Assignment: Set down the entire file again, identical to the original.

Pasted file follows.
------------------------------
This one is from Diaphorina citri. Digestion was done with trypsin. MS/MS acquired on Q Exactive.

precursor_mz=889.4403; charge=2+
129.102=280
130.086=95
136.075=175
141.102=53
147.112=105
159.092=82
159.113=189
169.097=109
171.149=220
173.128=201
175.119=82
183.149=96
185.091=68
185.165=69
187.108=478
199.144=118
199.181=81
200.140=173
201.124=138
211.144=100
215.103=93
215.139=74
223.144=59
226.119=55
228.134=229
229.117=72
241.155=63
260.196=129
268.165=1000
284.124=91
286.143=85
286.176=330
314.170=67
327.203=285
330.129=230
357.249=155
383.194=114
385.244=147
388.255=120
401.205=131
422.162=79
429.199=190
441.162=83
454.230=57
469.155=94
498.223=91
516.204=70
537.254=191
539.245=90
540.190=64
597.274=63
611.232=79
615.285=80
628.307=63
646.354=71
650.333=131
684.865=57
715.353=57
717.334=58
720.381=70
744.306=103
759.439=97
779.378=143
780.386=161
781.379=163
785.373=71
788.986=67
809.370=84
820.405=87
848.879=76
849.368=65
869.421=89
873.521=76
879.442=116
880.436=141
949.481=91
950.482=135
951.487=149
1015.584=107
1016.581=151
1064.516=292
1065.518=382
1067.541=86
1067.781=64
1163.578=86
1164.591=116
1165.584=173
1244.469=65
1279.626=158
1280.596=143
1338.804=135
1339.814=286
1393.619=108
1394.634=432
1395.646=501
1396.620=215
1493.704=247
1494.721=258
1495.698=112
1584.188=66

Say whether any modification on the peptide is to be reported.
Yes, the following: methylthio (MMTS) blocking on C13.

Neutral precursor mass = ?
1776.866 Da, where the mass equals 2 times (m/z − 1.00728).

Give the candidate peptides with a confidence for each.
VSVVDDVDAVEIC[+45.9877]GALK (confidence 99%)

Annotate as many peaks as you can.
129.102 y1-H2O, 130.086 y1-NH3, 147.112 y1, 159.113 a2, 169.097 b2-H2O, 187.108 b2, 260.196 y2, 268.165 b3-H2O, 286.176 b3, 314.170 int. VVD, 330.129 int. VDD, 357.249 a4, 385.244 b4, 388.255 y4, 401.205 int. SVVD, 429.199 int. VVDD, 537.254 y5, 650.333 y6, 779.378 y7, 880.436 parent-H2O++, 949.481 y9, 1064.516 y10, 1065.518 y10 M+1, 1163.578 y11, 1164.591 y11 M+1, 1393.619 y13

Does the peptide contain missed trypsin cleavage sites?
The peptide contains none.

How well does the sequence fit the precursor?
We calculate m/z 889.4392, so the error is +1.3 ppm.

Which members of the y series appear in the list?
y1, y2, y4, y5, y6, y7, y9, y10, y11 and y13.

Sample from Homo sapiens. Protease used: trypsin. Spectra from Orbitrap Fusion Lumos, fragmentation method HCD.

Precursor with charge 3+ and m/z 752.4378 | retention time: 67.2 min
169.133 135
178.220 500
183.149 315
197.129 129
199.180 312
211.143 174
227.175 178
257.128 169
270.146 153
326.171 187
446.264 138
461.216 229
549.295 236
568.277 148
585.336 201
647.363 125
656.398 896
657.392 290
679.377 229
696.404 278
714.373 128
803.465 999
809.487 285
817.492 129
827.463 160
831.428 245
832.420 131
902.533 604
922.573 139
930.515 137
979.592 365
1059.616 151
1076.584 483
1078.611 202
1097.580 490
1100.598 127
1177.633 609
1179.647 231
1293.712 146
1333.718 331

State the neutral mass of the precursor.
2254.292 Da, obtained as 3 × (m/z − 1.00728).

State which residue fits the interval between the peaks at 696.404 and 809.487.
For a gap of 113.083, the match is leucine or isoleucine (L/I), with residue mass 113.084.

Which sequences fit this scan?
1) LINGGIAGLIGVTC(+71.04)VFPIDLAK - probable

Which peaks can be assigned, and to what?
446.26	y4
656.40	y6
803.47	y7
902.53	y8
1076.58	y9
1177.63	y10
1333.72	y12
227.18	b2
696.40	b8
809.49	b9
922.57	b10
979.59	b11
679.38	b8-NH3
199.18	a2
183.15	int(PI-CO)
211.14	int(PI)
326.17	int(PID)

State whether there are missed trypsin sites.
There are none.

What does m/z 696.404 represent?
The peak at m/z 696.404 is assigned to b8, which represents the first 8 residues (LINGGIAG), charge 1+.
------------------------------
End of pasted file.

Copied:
This one is from Diaphorina citri. Digestion was done with trypsin. MS/MS acquired on Q Exactive.

precursor_mz=889.4403; charge=2+
129.102=280
130.086=95
136.075=175
141.102=53
147.112=105
159.092=82
159.113=189
169.097=109
171.149=220
173.128=201
175.119=82
183.149=96
185.091=68
185.165=69
187.108=478
199.144=118
199.181=81
200.140=173
201.124=138
211.144=100
215.103=93
215.139=74
223.144=59
226.119=55
228.134=229
229.117=72
241.155=63
260.196=129
268.165=1000
284.124=91
286.143=85
286.176=330
314.170=67
327.203=285
330.129=230
357.249=155
383.194=114
385.244=147
388.255=120
401.205=131
422.162=79
429.199=190
441.162=83
454.230=57
469.155=94
498.223=91
516.204=70
537.254=191
539.245=90
540.190=64
597.274=63
611.232=79
615.285=80
628.307=63
646.354=71
650.333=131
684.865=57
715.353=57
717.334=58
720.381=70
744.306=103
759.439=97
779.378=143
780.386=161
781.379=163
785.373=71
788.986=67
809.370=84
820.405=87
848.879=76
849.368=65
869.421=89
873.521=76
879.442=116
880.436=141
949.481=91
950.482=135
951.487=149
1015.584=107
1016.581=151
1064.516=292
1065.518=382
1067.541=86
1067.781=64
1163.578=86
1164.591=116
1165.584=173
1244.469=65
1279.626=158
1280.596=143
1338.804=135
1339.814=286
1393.619=108
1394.634=432
1395.646=501
1396.620=215
1493.704=247
1494.721=258
1495.698=112
1584.188=66

Say whether any modification on the peptide is to be reported.
Yes, the following: methylthio (MMTS) blocking on C13.

Neutral precursor mass = ?
1776.866 Da, where the mass equals 2 times (m/z − 1.00728).

Give the candidate peptides with a confidence for each.
VSVVDDVDAVEIC[+45.9877]GALK (confidence 99%)

Annotate as many peaks as you can.
129.102 y1-H2O, 130.086 y1-NH3, 147.112 y1, 159.113 a2, 169.097 b2-H2O, 187.108 b2, 260.196 y2, 268.165 b3-H2O, 286.176 b3, 314.170 int. VVD, 330.129 int. VDD, 357.249 a4, 385.244 b4, 388.255 y4, 401.205 int. SVVD, 429.199 int. VVDD, 537.254 y5, 650.333 y6, 779.378 y7, 880.436 parent-H2O++, 949.481 y9, 1064.516 y10, 1065.518 y10 M+1, 1163.578 y11, 1164.591 y11 M+1, 1393.619 y13

Does the peptide contain missed trypsin cleavage sites?
The peptide contains none.

How well does the sequence fit the precursor?
We calculate m/z 889.4392, so the error is +1.3 ppm.

Which members of the y series appear in the list?
y1, y2, y4, y5, y6, y7, y9, y10, y11 and y13.

Sample from Homo sapiens. Protease used: trypsin. Spectra from Orbitrap Fusion Lumos, fragmentation method HCD.

Precursor with charge 3+ and m/z 752.4378 | retention time: 67.2 min
169.133 135
178.220 500
183.149 315
197.129 129
199.180 312
211.143 174
227.175 178
257.128 169
270.146 153
326.171 187
446.264 138
461.216 229
549.295 236
568.277 148
585.336 201
647.363 125
656.398 896
657.392 290
679.377 229
696.404 278
714.373 128
803.465 999
809.487 285
817.492 129
827.463 160
831.428 245
832.420 131
902.533 604
922.573 139
930.515 137
979.592 365
1059.616 151
1076.584 483
1078.611 202
1097.580 490
1100.598 127
1177.633 609
1179.647 231
1293.712 146
1333.718 331

State the neutral mass of the precursor.
2254.292 Da, obtained as 3 × (m/z − 1.00728).

State which residue fits the interval between the peaks at 696.404 and 809.487.
For a gap of 113.083, the match is leucine or isoleucine (L/I), with residue mass 113.084.

Which sequences fit this scan?
1) LINGGIAGLIGVTC(+71.04)VFPIDLAK - probable

Which peaks can be assigned, and to what?
446.26	y4
656.40	y6
803.47	y7
902.53	y8
1076.58	y9
1177.63	y10
1333.72	y12
227.18	b2
696.40	b8
809.49	b9
922.57	b10
979.59	b11
679.38	b8-NH3
199.18	a2
183.15	int(PI-CO)
211.14	int(PI)
326.17	int(PID)

State whether there are missed trypsin sites.
There are none.

What does m/z 696.404 represent?
The peak at m/z 696.404 is assigned to b8, which represents the first 8 residues (LINGGIAG), charge 1+.